"As a member of the Martin County Board of Education, industry has told
me that they are not satisfied with the computer literacy of their
candidates for employment. Many of the machines that are used in low-paying
textile plants in North Carolina are controlled by computer
interfaces. These businesses want their new hires to be comfortable
with the controls of their machinery. It is unfortunate that these jobs are so low paying, but every one has
to start somewhere for their career."
--Van Robert Heath
Some teachers resist use of computers
"The problem in our schools is that teachers are not teaching. Computers can be effective but not within the same education system we have now. There is no incentive for a person to achieve when they are not rewarded for extra effort and superior results. The pay is the same. In education, there is a snowball effect. It only takes a few poor teachers to make the task frustrating and almost impossible for those that are doing the job well. In essence, computers give teachers another reason for not doing their job."
--Dennis E. Randall
"Computers can do as good a job at teaching as can teachers. But teachers get
paid so they will fight this with everything they have."
It takes more than Net connections
"Our local schools are wired to the Internet and there are several computers in each classroom. However, there are still technical things that the budget people don't understand. They have only one 28.8 line going into each school. That means that even though all the school computers are nicely tied into the town LAN that nobody can do anything on the Internet with the effective baud rate after each computer takes its piece of maybe 1900 baud. And it seems even slower most of the time. All the right tools can't build a house without nails."
Teacher training, support a must
"I wish every principal and Board of Education could understand the concept. Computers in the classroom are worthless if teachers are clueless. Teacher training should be mandatory as part of the school day."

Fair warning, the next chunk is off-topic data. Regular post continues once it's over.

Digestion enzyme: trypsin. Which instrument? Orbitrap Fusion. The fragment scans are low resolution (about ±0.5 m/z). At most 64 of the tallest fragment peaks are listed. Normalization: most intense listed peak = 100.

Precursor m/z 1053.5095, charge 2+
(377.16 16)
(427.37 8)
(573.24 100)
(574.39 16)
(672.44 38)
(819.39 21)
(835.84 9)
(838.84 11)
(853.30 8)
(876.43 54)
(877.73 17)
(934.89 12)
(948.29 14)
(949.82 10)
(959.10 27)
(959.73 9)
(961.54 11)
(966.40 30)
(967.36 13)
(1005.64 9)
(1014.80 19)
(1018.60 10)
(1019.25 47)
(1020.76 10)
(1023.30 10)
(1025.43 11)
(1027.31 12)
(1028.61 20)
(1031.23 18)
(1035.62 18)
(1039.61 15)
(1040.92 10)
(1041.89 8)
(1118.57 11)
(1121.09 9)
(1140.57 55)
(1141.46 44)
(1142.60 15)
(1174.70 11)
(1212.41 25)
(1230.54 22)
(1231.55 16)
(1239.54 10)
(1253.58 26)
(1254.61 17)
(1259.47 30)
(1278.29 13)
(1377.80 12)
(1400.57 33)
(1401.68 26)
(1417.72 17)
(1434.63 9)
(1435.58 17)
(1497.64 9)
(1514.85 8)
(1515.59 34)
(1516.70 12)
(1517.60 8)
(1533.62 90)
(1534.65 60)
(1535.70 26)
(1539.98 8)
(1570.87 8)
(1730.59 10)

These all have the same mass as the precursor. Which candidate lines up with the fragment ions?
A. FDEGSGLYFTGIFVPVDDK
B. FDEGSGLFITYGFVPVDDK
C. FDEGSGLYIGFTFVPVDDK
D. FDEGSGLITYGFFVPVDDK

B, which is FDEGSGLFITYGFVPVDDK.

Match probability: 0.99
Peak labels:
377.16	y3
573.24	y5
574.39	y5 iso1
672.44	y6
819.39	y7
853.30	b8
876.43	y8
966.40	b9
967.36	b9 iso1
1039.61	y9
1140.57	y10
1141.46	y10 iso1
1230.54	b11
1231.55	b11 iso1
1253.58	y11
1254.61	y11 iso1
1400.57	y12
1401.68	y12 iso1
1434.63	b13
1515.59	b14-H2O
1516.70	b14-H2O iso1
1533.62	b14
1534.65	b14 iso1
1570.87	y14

"In this day and age the computer is not a shortcut or a rejection of
traditional learning methods--it's just another tool for a new age. From
the day when slates were used as books, computers is the next progression.
For computers to work effectively, they have to contain the right solutions.
Otherwise it will a distraction instead of the learning tool that it's meant
"It is not whether computers
should replace teachers, but rather how to teach more effectively when
you have tools such as computers (and handheld graphing calculators,
and television, etc.) to assist with the task. Most of the work of
schooling gets done with teachers as mediators (making assignments,
helping to decide on appropriate mediation, etc.), but yet we don't
provide teachers with the tools that other professionals get. When
teachers have computers for their own personal and professional
productivity--just as we do--then they can see how to use it more
effectively in their classes. And access is a significant issue."
Infotainment or learning tool?
"I certainly don't see any inherent problem with using PCs to teach subjects such as math and reading. My basic concerns about the PC are bound up in the attitudes and expectations that many of us bring to our time at the keyboard. Increasingly, and especially in contexts that involve children, PCs are a place where we tend to lack seriousness: we turn to PCs in search of fun, entertainment, and excitement. We do not spend nearly enough time cultivating discipline, rigor, and patience when we are working with PCs. My problem is not with fun, entertainment, and excitement in learning. My problem is with *mere* fun, *mere* entertainment, and *mere* excitement. We should demand more than this from education because education, if we permit it, will demand more from us."